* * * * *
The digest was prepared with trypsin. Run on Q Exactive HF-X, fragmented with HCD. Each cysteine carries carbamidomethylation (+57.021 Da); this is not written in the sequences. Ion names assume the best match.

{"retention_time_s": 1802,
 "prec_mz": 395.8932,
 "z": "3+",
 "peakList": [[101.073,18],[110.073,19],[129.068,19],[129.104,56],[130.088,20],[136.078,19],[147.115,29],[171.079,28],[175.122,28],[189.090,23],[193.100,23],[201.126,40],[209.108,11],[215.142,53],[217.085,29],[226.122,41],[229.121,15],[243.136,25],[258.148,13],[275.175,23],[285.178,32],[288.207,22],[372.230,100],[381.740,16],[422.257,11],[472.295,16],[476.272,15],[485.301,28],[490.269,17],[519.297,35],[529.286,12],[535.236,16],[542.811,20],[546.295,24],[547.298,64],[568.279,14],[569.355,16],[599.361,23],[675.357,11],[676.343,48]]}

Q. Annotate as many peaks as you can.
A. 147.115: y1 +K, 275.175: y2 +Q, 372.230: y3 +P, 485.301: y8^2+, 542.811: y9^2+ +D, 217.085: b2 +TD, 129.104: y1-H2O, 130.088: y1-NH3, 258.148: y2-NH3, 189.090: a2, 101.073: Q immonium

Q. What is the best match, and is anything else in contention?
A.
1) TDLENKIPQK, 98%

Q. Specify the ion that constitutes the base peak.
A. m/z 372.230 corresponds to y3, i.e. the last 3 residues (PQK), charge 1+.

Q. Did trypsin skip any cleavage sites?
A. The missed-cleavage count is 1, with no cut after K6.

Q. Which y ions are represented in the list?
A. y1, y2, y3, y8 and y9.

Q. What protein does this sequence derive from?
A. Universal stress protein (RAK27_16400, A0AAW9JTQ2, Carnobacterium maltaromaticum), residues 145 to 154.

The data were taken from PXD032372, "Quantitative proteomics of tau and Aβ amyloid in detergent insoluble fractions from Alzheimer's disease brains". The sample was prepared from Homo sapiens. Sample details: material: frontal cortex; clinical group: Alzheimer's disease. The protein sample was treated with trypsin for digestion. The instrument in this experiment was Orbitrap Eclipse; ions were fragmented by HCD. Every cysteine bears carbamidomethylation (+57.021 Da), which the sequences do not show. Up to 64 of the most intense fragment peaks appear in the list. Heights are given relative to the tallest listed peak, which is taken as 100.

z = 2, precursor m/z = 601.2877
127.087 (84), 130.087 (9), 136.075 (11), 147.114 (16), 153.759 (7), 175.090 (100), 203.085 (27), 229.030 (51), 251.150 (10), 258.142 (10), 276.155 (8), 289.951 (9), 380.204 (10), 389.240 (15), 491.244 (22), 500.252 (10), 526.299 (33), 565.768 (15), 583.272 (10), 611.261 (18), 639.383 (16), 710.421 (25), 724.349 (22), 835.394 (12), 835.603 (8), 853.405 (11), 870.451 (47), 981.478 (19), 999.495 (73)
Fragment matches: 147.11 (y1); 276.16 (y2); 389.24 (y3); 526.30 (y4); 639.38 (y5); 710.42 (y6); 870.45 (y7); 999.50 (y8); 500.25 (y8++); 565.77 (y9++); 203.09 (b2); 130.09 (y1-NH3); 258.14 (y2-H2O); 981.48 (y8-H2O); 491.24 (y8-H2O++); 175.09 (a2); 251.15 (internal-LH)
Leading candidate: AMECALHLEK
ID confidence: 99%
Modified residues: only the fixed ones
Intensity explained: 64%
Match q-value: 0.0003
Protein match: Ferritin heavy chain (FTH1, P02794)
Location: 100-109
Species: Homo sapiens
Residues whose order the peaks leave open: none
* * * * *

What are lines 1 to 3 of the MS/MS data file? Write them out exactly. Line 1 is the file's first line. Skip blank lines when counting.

The digest was prepared with trypsin. Run on Q Exactive HF-X, fragmented with HCD. Each cysteine carries carbamidomethylation (+57.021 Da); this is not written in the sequences. Ion names assume the best match.

{"retention_time_s": 1802,
 "prec_mz": 395.8932,